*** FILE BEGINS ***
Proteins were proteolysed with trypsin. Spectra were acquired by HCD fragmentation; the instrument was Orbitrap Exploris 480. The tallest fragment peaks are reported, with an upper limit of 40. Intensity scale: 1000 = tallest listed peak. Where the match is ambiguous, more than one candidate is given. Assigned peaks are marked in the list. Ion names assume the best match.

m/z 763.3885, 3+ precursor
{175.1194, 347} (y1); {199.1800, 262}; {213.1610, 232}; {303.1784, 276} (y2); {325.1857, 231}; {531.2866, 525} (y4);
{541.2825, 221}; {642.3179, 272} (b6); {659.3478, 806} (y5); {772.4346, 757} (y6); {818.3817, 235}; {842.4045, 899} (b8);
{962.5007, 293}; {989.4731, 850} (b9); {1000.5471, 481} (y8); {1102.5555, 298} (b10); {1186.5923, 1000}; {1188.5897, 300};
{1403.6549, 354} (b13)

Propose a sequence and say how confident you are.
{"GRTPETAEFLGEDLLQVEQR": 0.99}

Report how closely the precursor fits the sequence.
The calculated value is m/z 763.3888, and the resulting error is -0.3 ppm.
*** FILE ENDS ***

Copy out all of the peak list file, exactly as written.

Proteins were proteolysed with trypsin. Spectra were acquired by HCD fragmentation; the instrument was Orbitrap Exploris 480. The tallest fragment peaks are reported, with an upper limit of 40. Intensity scale: 1000 = tallest listed peak. Where the match is ambiguous, more than one candidate is given. Assigned peaks are marked in the list. Ion names assume the best match.

m/z 763.3885, 3+ precursor
{175.1194, 347} (y1); {199.1800, 262}; {213.1610, 232}; {303.1784, 276} (y2); {325.1857, 231}; {531.2866, 525} (y4);
{541.2825, 221}; {642.3179, 272} (b6); {659.3478, 806} (y5); {772.4346, 757} (y6); {818.3817, 235}; {842.4045, 899} (b8);
{962.5007, 293}; {989.4731, 850} (b9); {1000.5471, 481} (y8); {1102.5555, 298} (b10); {1186.5923, 1000}; {1188.5897, 300};
{1403.6549, 354} (b13)

Propose a sequence and say how confident you are.
{"GRTPETAEFLGEDLLQVEQR": 0.99}

Report how closely the precursor fits the sequence.
The calculated value is m/z 763.3888, and the resulting error is -0.3 ppm.